Inquiry into the destruction of 46,000 year old caves at the Juukan Gorge in the Pilbara region of Western Australia
The submission to the Joint Standing Committee on Northern Australia (the Committee) in relation to its inquiry into the destruction of 46,000 year old caves at the Juukan Gorge in the Pilbara region of Western Australia was prepared by the Law Council of Australia.
The incident at the Juukan Gorge is one example of the wide structural disconnect existing across the current legislative framework. Cultural heritage laws at the Commonwealth, state and territory levels have failed to incorporate recognition of the rights of First Nations peoples to land and waters. These regimes have not kept pace with the paradigmatic change precipitated by the High Court’s decision in Mabo v Queensland (No 2) (1992) 175 CLR 1.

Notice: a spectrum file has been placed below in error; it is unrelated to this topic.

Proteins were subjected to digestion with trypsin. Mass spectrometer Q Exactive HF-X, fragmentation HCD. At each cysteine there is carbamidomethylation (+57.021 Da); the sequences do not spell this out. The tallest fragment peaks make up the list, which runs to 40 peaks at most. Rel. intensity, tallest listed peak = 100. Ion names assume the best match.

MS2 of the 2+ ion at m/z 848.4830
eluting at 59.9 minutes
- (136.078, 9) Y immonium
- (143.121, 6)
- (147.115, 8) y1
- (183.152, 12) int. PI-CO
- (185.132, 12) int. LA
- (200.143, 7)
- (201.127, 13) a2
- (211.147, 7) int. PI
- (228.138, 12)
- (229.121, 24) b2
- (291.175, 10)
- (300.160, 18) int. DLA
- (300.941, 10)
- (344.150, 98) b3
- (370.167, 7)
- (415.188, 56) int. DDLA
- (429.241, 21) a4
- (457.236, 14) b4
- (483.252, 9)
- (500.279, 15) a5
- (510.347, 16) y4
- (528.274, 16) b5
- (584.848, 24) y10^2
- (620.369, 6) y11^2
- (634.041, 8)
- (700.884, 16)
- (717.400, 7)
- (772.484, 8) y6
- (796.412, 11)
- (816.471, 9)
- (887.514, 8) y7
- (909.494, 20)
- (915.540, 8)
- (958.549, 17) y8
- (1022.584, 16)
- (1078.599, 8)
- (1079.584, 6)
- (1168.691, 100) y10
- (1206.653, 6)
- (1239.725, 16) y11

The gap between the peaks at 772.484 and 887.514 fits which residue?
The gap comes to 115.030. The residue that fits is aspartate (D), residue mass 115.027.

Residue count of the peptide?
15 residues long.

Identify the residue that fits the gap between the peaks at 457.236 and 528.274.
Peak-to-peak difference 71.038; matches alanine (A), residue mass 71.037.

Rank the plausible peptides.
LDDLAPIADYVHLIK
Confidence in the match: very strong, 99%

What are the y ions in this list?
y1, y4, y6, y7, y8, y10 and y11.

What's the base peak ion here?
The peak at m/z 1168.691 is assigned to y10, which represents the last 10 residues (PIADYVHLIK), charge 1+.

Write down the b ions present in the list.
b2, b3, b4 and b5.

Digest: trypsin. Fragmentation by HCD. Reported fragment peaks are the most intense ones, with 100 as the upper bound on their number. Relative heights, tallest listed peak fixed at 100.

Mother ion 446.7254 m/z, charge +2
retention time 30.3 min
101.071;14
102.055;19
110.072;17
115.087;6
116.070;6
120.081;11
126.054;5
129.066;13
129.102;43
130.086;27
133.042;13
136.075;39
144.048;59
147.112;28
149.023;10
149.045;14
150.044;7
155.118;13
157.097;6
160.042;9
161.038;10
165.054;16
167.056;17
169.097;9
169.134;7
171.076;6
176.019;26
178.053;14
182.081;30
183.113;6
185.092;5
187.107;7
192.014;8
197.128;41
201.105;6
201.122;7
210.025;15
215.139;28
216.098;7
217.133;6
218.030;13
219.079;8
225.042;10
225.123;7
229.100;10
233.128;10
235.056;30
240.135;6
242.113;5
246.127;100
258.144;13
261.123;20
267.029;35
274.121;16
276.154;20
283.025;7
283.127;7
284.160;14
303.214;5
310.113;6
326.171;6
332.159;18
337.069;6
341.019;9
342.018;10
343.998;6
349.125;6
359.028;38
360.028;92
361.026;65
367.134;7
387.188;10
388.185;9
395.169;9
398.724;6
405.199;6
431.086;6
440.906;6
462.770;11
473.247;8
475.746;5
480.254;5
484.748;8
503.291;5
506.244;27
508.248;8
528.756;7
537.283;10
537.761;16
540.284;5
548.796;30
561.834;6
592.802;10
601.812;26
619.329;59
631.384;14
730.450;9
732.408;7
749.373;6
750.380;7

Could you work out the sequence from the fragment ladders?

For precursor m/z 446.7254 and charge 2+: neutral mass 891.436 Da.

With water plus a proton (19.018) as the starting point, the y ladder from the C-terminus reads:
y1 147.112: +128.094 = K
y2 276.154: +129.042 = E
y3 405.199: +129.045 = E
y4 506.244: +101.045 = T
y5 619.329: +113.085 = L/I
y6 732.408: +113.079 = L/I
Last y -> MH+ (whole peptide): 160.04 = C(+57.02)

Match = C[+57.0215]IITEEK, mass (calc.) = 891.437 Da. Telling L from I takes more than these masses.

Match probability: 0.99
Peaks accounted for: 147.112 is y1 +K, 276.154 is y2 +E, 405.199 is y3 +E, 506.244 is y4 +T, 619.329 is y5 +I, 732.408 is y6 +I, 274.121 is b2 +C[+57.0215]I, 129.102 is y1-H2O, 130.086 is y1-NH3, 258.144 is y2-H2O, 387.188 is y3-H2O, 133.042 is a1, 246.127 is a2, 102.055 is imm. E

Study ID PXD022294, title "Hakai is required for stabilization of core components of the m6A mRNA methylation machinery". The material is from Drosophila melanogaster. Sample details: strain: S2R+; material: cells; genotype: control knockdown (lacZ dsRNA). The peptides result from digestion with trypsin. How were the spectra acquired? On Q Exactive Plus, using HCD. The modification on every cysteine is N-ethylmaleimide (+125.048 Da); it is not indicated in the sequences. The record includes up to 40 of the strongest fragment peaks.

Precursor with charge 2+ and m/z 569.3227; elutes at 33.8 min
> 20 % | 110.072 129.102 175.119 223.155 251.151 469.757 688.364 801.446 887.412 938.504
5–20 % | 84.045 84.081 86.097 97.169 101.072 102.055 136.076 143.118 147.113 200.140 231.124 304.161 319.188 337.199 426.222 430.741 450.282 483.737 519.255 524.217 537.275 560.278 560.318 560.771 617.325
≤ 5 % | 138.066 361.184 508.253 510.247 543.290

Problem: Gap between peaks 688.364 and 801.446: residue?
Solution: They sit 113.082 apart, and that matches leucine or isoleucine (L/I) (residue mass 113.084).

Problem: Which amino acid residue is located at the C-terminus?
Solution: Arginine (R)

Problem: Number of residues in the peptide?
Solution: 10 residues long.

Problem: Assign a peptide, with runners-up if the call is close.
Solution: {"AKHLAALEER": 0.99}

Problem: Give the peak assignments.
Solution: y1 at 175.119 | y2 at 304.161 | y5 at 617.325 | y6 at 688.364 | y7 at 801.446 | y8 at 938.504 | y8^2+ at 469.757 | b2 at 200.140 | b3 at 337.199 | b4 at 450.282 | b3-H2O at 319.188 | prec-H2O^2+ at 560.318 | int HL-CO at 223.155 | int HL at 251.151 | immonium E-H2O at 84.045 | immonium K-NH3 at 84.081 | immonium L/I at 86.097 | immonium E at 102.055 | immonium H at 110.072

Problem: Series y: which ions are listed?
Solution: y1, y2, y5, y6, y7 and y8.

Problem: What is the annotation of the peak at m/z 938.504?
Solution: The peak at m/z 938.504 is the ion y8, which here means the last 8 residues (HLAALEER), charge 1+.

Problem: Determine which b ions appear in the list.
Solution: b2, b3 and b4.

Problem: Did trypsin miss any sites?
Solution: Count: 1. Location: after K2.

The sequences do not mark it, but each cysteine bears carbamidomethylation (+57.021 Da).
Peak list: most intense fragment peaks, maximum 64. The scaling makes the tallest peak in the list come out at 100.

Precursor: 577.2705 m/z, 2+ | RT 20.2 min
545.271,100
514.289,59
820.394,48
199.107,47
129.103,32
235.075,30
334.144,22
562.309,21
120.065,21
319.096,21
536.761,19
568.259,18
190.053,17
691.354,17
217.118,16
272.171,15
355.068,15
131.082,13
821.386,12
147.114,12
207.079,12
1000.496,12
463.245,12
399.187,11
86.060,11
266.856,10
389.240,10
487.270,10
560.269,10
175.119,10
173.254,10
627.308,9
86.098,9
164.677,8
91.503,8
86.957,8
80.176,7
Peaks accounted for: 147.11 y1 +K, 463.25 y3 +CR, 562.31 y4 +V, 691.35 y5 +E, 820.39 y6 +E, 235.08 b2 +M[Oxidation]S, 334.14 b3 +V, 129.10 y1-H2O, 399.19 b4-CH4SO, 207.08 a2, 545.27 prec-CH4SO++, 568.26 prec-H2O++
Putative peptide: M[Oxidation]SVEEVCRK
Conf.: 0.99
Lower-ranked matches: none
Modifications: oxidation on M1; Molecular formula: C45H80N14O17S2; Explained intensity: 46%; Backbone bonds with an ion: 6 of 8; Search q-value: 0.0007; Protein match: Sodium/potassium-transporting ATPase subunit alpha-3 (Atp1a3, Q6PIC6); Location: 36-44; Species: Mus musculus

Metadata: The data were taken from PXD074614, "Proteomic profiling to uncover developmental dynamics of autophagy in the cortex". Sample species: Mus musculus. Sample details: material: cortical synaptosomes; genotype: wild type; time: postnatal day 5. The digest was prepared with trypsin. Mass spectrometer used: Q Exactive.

In particular, Commonwealth, state and territory laws have failed to conceptualise that the importance of land and waters lies in their connection to the diverse cultures of First Nations peoples, which are living cultures. Most of the existing cultural heritage protection regimes have severe limitations in their ability to identify relevant Aboriginal parties or include these parties in the decision-making process. This includes the lack of a systemic process by which to ensure appropriate First Nations representation or meaningful consultation, which would include the ability to seek review of a decision.
You can read the full submission below.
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